May 24, 2024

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Amina Claudine Myers, a singer who still needs no words: Photos, Video

Amina Claudine Myers has recorded 11 albums as a leader since 1979. In October, she’ll debut a new program at the Community Church in Midtown. Amina Claudine Myers was sitting in her apartment in Hell’s Kitchen, surrounded by paintings and photographs as she recalled a rehearsal there almost 40 years ago.

She’d been playing the same baby grand piano that sits in the living room today, and Cecil McBee had brought his upright bass. She recalled that sounds came spontaneously to her lips. “I do remember thinking: You don’t need words to express,” she said. “Just your voice, the sound, can relay a message.”

Ms. Myers plays the same baby grand piano in her home that she did 40 years ago.

The wordless song that emerged became “African Blues,” the finale of her rousing 1980 album, “Amina Claudine Myers Salutes Bessie Smith,” and a good distillation of her powers.

Now 76, Ms. Myers never became a top name, but devotees know her as an uncategorizable force, someone who can communicate powerfully through poetry, piano, organ and voice, and even as an actor. She has recorded 11 albums as a leader since 1979 — mostly solo or trio efforts — but her legacy runs much deeper.

When she sings, especially without words, Ms. Myers’s voice can work like a horn or a drum — an instrument in which air passes straight through, responding directly to the vessel. Her vocals don’t have the clothespin tightness of a scat singer or the loose delirium of a gospel crescendo, but you can hear her savoring every note.

In her piano playing, the blues, the black church, classical music and free improvising coexist. She often paints in warm, billowing sheets, skirting both the classic lexicon of traditional jazz and the brazen outsiderism of the avant-garde.

In recent years, Ms. Myers has been performing solo almost exclusively.

On Oct. 19, in a performance at the Community Church of New York, in Midtown, Ms. Myers will debut a new program celebrating the classic gospel groups of the 1950s. The music will also reach into Ms. Myers’s songbook, and the black spirituals of the slavery era. She’ll be joined by Generation IV, a group featuring Pyeng Threadgill, Luna Threadgill-Moderbacher and Richarda Abrams, all children and grandchildren of Ms. Myers’s longtime associates in the Association for the Advancement of Creative Musicians, or A.A.C.M. And, covering the repertory of groups like the Staples Singers and the Gospel Harmonettes, she’ll be accompanied by memories of her own childhood.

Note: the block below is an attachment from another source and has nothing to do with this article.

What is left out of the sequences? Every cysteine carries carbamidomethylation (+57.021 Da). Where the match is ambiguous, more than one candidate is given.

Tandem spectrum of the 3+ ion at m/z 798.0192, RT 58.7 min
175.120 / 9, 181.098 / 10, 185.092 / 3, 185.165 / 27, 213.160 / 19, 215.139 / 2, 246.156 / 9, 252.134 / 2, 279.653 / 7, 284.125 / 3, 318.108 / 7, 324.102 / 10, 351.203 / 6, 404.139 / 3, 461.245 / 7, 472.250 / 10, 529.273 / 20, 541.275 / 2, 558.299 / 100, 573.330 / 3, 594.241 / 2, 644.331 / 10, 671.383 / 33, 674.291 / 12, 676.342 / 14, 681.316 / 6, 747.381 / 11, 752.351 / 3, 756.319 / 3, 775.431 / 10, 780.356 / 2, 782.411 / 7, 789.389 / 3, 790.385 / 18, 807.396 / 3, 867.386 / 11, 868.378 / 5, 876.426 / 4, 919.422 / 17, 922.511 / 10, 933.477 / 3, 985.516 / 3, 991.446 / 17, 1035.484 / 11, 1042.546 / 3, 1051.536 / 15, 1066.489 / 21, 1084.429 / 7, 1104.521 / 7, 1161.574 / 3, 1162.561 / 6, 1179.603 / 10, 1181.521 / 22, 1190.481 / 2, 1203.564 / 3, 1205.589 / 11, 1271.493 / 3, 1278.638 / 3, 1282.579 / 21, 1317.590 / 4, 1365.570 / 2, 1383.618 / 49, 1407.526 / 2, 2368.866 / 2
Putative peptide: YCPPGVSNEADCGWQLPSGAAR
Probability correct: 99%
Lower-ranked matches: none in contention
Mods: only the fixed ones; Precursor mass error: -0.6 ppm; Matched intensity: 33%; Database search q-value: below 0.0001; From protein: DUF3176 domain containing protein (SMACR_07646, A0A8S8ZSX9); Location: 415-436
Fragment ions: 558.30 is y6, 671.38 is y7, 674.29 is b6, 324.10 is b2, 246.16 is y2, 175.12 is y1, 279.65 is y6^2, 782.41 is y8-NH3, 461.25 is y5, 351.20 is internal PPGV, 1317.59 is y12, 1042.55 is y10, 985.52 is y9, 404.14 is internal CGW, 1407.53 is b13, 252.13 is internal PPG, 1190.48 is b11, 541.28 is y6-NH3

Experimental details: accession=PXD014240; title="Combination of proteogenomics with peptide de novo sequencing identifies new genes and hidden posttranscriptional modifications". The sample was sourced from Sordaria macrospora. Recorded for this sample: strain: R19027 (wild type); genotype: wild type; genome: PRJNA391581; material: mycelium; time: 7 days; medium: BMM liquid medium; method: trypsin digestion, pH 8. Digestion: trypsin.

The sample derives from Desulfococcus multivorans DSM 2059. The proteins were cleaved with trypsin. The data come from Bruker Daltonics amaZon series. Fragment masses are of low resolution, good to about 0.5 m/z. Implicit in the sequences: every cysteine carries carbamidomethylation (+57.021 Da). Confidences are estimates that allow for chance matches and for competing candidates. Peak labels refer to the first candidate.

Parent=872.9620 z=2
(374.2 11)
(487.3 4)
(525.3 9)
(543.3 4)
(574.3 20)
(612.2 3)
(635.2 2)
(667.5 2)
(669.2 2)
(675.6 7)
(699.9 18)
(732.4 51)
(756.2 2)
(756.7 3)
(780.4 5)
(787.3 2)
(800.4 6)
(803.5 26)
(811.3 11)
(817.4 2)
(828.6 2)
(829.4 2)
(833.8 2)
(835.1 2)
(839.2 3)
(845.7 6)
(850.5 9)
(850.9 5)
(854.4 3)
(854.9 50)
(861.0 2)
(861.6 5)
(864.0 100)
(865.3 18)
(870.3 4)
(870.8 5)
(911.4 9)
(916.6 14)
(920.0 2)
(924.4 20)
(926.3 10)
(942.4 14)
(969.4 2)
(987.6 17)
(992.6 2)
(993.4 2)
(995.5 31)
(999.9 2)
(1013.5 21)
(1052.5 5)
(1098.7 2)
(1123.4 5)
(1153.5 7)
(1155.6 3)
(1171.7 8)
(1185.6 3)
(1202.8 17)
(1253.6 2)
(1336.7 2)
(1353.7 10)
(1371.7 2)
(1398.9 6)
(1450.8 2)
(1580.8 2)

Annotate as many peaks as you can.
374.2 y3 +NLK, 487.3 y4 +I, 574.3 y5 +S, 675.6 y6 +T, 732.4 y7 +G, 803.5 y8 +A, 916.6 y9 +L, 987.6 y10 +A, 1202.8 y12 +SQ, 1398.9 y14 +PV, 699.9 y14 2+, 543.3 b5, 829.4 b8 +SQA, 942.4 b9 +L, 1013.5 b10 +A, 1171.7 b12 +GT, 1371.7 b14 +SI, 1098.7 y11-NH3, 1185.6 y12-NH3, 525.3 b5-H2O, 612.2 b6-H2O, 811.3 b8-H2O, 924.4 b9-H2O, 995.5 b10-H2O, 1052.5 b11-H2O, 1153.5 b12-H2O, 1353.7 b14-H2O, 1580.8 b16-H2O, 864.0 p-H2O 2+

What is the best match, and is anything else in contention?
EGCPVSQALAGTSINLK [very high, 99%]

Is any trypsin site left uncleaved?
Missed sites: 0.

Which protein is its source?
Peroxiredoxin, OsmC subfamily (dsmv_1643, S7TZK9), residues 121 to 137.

Born in 1942 in the tiny hamlet of Blackwell, Ark., Ms. Myers grew up playing the piano at Baptist and Methodist church functions, and leading gospel quartets. After graduating from college, she moved to Chicago and in 1966 joined the A.A.C.M., a newly formed group of black composers dedicated to shepherding one another’s work. She developed a particularly close musical partnership with the pianist Muhal Richard Abrams (“my spiritual brother,” she said). At the same time, she was gigging with Gene Ammons and Sonny Stitt, eminent soul-jazz figures. She soon began writing poetry and setting it to music. Her first serious work was “I Dream,” a set of songs for choir and band.

She continues to compose ambitious, large-form pieces — a long-gestating opera based on the life of Harriet Tubman remains in the works — but of late Ms. Myers has been performing solo almost exclusively. The shows I’ve seen have been transcendent. In 2016, playing at the Community Church, she sang a tired, disillusioned, defiant original, her voice rising on a slant as she repeated a biting refrain: “Ain’t nobody ever gonna hear us/Ain’t nobody hearing us now.” But moments later, drawing the concert to a close, she played a simple, lapping, major-to-minor progression, and insisted on gratitude. “Thank you for life,” she sang. “Thank you for blessings/Thank you for family/Thank you.”

Because of an editing error, an earlier version of this article misstated the words Amina Claudine Myers sang at the Community Church of New York in 2016. They were “Ain’t nobody ever gonna hear us/Ain’t nobody hearing us now,” not “Ain’t nobody ever gonna hear nobody hearing us now.”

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